What is Telehealth, Telecare and Telemedicine?

What is Telehealth, Telecare and Telemedicine?

Telehealth, Telecare and Telemedicine are new terms that the healthcare consumer will need to understand.  These new terms and subsequent services are starting to gain visibility and traction for the healthcare consumer.  The healthcare consumer needs to understand what it is all about and how it will affect management of their personal/family healthcare.

Definitions

For purposes of this section, we are going to define all three types so that the healthcare consumer has a rounded working knowledge and understanding.

 

Telehealth

An all-encompassing term that refers to services such as health education, remote monitoring of basic services, remote physician/doctor consultation.

Telecare

Is the term that refers to technology that enables patients to maintain their independent living safety while remaining at home. Medical alerts is a perfect example of Telecare.

Telemedicine

Refers to the use of information technologies and electronic communications to provide remote clinical services to patients.  Video consultations, evaluations and imaging are examples of Telemedicine.

Services provided by Telemedicine

To fully understand what Telemedicine is all about, we are going to the review the services provided.  The following is a list of services provided through telemedicine.

Telephone consultations; Primary Care and Specialty Care

Video consultations; Primary Care and Specialty Care

Imaging; Radiology services

Behavioral health

Dermatology

Infectious disease

States Mandating Telemedicine

29 states and the District of Columbia require private insurance payors to reimburse telemedicine services.  The following is the list of states:

AZ, AR, CA, CO, CT, DE, DC, GA, HI, IN, KT, LA, MO, MT, NV, NH

NM, NY, OK, OR, TN, TX, VT, VA, WA

This list can change quickly.  If your state was not listed, check you states’ web site to determine if legislation has been enacted.

Insurance companies paying for telemedicine services

Many big insurance payors are now covering Telemedicine services.  The following is a list of companies:

Blue Cross/Blue Shield

Aetna

Cigna

United Healthcare

Oscar Health

Medicare has very limited coverage for Telemedicine services.  They are for behind the other companies.

Many healthcare consumers are utilizing Telemedicine.  This year alone, 15 million consumers have used telemedicine.  This is a 50% increase compared to 2013 according to the American Telemedicine Association.

Consumer survey data

A recent consumer survey by HealthMine showed the following:

Why Consumer are not using Telemedicine

Reasons for not using Telemedicine Percentage
Prefer to see traditional Doctor 42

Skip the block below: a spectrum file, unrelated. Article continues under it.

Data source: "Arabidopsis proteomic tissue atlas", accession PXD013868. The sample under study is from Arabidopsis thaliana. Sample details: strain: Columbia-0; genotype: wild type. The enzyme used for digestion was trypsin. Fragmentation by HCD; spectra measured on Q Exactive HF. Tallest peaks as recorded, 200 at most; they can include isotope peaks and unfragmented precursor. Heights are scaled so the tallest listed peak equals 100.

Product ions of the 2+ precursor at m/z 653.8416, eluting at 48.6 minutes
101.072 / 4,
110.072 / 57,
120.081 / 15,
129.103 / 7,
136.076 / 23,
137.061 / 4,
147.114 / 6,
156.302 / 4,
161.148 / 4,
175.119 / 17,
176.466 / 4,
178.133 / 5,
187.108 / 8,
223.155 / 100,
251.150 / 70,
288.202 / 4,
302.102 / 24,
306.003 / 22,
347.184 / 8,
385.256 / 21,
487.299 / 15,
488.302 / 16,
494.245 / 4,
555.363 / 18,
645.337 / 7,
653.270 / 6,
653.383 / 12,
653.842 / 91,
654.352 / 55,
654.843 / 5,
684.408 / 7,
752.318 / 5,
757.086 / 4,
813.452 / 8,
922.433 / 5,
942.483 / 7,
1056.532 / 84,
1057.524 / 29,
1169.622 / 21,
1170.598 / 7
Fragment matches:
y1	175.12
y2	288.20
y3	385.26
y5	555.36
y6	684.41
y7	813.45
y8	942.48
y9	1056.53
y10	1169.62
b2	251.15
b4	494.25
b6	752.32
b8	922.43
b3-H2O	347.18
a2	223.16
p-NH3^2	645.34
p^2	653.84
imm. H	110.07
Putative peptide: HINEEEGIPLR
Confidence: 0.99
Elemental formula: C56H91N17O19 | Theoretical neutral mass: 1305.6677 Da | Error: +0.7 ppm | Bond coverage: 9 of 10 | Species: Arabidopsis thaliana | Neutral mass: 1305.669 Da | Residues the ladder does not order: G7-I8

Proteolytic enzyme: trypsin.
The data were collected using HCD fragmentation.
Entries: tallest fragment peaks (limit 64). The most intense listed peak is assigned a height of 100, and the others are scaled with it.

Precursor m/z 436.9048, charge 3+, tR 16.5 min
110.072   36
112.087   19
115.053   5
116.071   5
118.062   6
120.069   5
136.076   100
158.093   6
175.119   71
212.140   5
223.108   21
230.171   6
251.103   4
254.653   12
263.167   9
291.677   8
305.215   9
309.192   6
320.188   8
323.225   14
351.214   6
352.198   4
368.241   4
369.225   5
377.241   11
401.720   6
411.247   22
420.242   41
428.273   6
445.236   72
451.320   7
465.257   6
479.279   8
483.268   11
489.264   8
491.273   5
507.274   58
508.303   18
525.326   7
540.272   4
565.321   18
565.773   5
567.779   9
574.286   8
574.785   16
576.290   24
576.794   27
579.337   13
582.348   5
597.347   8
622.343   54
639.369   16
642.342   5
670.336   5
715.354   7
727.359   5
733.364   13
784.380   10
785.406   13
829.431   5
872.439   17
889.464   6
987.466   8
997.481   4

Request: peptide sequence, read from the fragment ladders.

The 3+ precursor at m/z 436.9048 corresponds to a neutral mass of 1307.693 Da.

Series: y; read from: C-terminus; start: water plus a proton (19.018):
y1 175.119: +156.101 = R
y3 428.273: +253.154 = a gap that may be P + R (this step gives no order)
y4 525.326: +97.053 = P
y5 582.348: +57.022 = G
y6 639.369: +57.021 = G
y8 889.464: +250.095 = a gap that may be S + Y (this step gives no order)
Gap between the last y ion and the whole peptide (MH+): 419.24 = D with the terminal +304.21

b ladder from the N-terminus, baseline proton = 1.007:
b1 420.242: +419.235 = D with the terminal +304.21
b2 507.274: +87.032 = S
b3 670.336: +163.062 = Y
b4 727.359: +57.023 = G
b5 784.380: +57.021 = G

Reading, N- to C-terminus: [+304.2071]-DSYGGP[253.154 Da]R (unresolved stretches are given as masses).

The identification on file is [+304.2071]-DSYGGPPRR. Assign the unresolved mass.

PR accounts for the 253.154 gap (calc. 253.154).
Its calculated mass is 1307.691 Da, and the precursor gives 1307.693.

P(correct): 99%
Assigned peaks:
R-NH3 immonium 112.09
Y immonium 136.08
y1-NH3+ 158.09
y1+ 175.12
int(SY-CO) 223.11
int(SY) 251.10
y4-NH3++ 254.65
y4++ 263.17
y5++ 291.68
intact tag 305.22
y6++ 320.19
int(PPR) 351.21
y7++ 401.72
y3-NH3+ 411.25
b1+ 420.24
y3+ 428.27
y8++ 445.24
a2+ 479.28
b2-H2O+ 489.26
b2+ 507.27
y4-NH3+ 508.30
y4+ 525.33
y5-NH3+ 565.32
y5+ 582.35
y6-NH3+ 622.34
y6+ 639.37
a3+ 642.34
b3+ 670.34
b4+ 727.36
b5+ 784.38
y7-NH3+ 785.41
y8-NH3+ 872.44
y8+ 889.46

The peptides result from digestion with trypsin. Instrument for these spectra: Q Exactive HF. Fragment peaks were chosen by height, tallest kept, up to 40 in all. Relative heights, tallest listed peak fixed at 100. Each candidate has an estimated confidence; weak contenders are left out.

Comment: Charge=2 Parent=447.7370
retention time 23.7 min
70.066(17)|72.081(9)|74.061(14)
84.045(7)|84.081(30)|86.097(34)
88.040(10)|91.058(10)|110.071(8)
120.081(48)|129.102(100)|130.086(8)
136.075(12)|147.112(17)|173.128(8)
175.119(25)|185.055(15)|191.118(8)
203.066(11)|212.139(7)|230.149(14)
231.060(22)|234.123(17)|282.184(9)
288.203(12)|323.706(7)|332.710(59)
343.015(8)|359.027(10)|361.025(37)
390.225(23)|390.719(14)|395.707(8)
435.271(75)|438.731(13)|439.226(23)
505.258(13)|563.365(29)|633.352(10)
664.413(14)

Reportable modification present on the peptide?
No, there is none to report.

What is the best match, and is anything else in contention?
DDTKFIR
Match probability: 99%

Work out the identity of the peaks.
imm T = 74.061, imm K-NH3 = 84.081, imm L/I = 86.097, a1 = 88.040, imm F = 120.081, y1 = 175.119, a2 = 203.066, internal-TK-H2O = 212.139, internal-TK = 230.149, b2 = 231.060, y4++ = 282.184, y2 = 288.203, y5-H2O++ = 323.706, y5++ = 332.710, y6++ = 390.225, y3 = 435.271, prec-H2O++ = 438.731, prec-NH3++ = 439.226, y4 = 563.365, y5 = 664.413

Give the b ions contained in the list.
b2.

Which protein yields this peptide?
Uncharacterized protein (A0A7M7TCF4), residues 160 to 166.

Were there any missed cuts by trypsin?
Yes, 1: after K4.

Don’t know when it is appropriate to use 28
Don’t trust a virtual doctor to diagnosis/treatment 14
Not sure if it’s covered by my insurance 14
Other 11

 

When Consumers would consider using Telemedicine

Medical Service Percentage
Follow-up care for acute illness 44
Symptom tracking/diagnosis 44
Medication management/prescription renewal 44
Follow-up for a chronic condition 34
Remote monitoring of vital sign 31
Behavioral/mental health 24
Nothing 11
Other 1

 

Some Facts About Telemedicine

  • Tech savvy consumers do not understand telemedicine. In a recent survey, 39% have not heard of telemedicine.
  • The healthcare consumer is starting to use telemedicine. The most commonly use is dermatology.
  • Since Medicare has not embraced telemedicine, they have paid out clams totaling only $17.6 million in 2015. The amount will grow over the next 5-10 years.
  • By the end of calendar 2017, about 32 states will have legislation pertaining to telemedicine.

Telemedicine; Pro’s/Con’s

Pro’s

  • Lesser cost for services; $50 telemedicine visit versus a $120 to $150 traditional doctor office visit or a $200 to $600 Urgent care or Emergency room visit
  • In remote locations, a good way to start or follow up on medical conditions
  • Healthcare consumers can us their video or send pictures to communicate to physicians; good for patients with chronic condition

Con’s

  • Unproven; will healthcare consumers accept the new process; traditional versus on line
  • Healthcare consumers do not trust the telemedicine process
  • Consumers do not know how to access or use telemedicine services
  • Legislation is lacking governing how telemedicine works between states
  • Quality versus convenience

What the Healthcare Consumer Needs to Know

Since telemedicine is relatively new, healthcare consumers need to ask several questions to insure they fully understand the medical process and clearly know their financial responsibilities. The following is a guide for the healthcare consumer to utilize:

 

Question about Telemedicine Consumer Action
Does my insurance cover services Call your insurance company
Is there a special billing process for the doctor to follow Call your insurance company, then your Doctor
What services are covered Call your insurance company, then your Doctor
What is my out of pocket expense Call your insurance company
Does my PCP/Specialist participate Call your insurance company, then your Doctor

To conclude, telemedicine is a new healthcare service that is not fully implemented, tested and accepted by federal and state legislation.  Healthcare consumers need to be cautious.  Healthcare consumers need to ask many questions before participating in any telemedicine services.  Lastly, this new service has significant promise and should be used when appropriate.

 

 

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